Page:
Tomorrow we’re discussing another library mashup. Stay tuned for the details.
Whew, that was some cake hangover. I was not expecting to be out all last week but things got a bit crazy around here. Rest assured things are back to normal (all traces of cake and ice cream have been removed from the house) and I’ll be with you all this week like normal.
Now on with the show….
Have you guys heard of Dead Drops? Per the Dead Drops website, Dead Drops are “anonymous, offline, peer to peer file-sharing network in public space” (About Dead Drops, 2012). More specifically, a Dead Drop is a USB drive installed in a public space that anyone can access. Anyone can install a Dead Drop and anyone can take or leave files on a Dead Drop. The Dead Drops website includes instructions and tips on installing one as well as a searchable list of Dead Drops locations around the world. If you are motivated to install a Dead Drop of your own be sure to contact to the Dead Drops website so it can be added to the master lists of Dead Drops locations.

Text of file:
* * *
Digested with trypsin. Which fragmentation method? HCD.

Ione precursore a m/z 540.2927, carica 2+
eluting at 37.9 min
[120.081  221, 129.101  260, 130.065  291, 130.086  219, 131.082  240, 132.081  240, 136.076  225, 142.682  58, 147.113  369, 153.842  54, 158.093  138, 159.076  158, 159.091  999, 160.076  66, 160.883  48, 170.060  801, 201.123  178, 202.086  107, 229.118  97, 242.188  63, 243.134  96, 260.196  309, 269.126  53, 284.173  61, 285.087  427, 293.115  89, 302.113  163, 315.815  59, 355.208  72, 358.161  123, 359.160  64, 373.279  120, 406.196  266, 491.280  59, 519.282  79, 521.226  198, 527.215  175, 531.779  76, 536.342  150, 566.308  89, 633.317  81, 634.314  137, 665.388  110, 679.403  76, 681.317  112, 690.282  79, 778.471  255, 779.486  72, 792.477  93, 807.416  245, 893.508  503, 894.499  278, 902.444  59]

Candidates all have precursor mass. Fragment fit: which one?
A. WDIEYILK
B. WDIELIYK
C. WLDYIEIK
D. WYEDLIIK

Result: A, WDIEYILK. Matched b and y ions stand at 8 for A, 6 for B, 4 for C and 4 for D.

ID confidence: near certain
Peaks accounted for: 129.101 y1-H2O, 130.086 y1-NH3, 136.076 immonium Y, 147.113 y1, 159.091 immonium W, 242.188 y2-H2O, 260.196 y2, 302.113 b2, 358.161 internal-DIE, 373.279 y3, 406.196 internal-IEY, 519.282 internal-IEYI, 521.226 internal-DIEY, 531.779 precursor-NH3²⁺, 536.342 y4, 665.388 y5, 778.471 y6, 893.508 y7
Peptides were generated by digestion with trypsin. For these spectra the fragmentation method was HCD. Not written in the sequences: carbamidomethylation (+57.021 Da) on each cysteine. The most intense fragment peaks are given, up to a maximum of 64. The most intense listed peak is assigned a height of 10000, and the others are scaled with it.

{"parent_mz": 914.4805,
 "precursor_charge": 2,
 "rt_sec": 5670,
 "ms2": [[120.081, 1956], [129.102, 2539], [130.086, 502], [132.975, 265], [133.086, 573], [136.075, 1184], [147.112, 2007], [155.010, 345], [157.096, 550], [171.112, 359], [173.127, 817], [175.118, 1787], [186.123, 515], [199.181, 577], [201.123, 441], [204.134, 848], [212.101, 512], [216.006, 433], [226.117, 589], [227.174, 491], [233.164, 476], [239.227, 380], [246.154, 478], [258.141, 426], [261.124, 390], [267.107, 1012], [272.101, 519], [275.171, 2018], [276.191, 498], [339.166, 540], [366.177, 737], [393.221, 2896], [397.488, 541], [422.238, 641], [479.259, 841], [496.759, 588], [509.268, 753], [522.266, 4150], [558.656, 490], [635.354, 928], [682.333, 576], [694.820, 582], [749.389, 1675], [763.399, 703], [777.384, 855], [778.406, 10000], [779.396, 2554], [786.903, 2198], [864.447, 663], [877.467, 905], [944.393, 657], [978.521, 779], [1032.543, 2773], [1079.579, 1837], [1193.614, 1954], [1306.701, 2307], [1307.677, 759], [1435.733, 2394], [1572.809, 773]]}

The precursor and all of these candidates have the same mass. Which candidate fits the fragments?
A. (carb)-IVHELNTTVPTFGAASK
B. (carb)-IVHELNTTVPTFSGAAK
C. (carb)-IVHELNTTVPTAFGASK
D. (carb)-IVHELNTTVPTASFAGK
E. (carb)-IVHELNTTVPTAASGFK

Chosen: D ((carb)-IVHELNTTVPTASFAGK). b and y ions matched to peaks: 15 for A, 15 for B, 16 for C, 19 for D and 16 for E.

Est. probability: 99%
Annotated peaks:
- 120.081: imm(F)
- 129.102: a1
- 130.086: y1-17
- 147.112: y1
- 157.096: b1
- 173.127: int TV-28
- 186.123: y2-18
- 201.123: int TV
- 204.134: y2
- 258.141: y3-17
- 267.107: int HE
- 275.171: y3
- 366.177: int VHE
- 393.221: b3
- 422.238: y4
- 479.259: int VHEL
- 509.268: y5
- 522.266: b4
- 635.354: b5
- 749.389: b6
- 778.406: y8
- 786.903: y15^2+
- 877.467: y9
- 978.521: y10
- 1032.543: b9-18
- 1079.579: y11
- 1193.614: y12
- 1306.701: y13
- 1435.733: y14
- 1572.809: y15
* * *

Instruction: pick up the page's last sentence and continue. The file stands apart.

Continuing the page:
What do you guys think? The part of me that enjoys GeoCaching and scavenger hunts think they sound interesting and fun. The obsessive compulsive, type A, control freak part of me thinks it would never use something so unmonitored (“what about the VIRUSES?!?”). While not technically a Dead Drop (since they have to be publicly accessible at all times) what do you think about installing one inside a school? Software like Turn It In should make concerns about essay sharing/cheating null and void. If the idea of giving students free reign to drop and pick up files is too nerve wracking, what about setting it up with a password so only teachers can drop files but anyone can pick them up (installing it in a school has already nullified its status as a true Dead Drop so why not take it one step further if it makes everyone feel more comfortable with the idea)? Teachers could leave little extra nuggets of information all around the school for their students. Perhaps the scavenger hunt feel will appeal to students as well and get them a little more interested in what is going on in the classroom…
Anyone have any experiences with Dead Drops they’d like to share? Anyone feeling bold and willing to try one if they happen upon it? Anyone thinking the Dead Drop with training wheels I described would be a great fit at their school? Share away in the comments.